Science Fair Project Encyclopedia
Molecular beam epitaxy
Molecular beam epitaxy, also called MBE, is the deposition of one or more pure materials onto a single crystal wafer, one layer of atoms at a time, under ultra-high vacuum, forming a perfect crystal. In solid-source MBE, ultra-pure elements such as gallium and arsenic are heated in separate furnaces until they each slowly begin to evaporate. The evaporated elements (although strictly speaking the arsenic in this case is actually in a molecular form) condense on the wafer, where they react with each other, forming, in this case, gallium arsenide. The term "beam" simply means that evaporated atoms do not meet each other or any other gases until they reach the wafer.
A computer controls shutters in front of each furnace, allowing precise control of the thickness of each layer, down to a single layer of atoms. Intricate structures of layers of different materials may be fabricated this way. Such control has allowed the development of structures where the electrons can be confined in space, giving quantum wells or even quantum dots. Such layers are now a critical part of many modern semiconductor devices, including semiconductor lasers and light emitting diodes.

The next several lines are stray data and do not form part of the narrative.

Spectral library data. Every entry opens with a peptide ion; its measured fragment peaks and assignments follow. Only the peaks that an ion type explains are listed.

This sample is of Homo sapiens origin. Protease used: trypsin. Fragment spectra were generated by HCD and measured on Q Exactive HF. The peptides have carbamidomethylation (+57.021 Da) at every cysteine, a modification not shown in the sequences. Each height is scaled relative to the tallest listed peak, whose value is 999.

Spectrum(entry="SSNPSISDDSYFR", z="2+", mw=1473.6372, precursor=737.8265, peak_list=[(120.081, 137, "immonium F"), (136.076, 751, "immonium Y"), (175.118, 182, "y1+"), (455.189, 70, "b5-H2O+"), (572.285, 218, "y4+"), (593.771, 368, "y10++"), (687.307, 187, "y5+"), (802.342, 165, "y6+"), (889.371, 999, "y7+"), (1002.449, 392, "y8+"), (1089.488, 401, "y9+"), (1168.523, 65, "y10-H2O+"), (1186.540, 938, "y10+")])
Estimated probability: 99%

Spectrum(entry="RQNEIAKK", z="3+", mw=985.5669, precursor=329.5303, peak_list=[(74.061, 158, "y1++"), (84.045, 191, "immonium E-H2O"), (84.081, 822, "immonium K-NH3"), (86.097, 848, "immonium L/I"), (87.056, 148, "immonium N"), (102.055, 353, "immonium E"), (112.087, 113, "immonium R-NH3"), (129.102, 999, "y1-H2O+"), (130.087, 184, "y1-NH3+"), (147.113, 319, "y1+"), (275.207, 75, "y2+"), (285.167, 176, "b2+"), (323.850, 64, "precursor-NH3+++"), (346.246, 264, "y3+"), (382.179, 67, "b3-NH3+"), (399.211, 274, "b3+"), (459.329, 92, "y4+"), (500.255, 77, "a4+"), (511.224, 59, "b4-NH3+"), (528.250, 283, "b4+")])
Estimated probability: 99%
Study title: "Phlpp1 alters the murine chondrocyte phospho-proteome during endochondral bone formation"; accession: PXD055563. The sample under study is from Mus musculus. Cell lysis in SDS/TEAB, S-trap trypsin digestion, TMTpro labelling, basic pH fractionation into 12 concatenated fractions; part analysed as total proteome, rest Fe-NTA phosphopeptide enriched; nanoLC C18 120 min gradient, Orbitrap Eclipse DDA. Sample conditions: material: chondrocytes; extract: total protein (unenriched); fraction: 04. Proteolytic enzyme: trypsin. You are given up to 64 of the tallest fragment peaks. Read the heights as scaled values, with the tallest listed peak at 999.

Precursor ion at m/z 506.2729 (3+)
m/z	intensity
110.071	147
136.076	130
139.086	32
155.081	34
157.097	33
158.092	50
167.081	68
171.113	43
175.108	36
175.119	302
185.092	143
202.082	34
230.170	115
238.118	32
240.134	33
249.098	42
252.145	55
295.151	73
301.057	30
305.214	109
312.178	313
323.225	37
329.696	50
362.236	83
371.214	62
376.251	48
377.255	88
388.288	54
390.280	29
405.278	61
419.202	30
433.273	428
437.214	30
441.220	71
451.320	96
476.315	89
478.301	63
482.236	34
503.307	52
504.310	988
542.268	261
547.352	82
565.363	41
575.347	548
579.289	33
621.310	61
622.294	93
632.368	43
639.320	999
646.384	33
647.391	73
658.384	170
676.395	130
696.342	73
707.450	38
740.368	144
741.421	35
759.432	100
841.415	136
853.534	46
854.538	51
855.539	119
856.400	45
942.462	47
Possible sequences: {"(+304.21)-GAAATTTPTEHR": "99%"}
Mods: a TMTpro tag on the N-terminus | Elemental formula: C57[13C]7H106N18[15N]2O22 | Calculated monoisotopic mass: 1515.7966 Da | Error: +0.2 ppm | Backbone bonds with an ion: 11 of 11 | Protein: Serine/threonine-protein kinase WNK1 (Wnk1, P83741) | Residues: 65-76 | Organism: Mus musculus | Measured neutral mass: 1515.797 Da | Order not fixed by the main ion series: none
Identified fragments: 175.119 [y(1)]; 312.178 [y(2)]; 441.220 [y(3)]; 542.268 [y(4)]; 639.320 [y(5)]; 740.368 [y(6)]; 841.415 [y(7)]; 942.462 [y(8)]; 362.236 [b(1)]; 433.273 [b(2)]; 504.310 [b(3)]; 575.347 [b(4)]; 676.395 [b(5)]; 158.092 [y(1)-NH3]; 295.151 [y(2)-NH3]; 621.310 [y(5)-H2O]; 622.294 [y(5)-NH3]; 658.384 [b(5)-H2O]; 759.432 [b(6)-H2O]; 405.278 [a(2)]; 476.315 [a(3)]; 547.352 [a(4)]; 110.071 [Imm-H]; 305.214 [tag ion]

During operation, RHEED (Reflection High Energy Electron Diffraction) is often used for monitoring the growth of the crystal layers.
The ultra-high vacuum environment within the growth chamber is maintained by a system of cryopumps, and cryopanels, chilled using liquid nitrogen to a temperature of 77 Kelvin (or 77 degrees Celsius above absolute zero). The wafers on which the crystals are grown are mounted on a rotating platter which can be heated to several hundred degrees C during operation.
Molecular beam epitaxy is also used for the deposition of some types of organic semiconductors. In this case, molecules, rather than atoms, are evaporated and deposited onto the wafer. Other variations include gas-source MBE, which resembles chemical vapor deposition but in vacuum.
The term "molecular" beam is used for historical reasons even when atoms, rather than molecules, are being evaporated.
- University of Texas MBE group
- Brittney Spears Guide to Semiconductor Physics: Fabrication (Educational parody)
The contents of this article is licensed from www.wikipedia.org under the GNU Free Documentation License. Click here to see the transparent copy and copyright details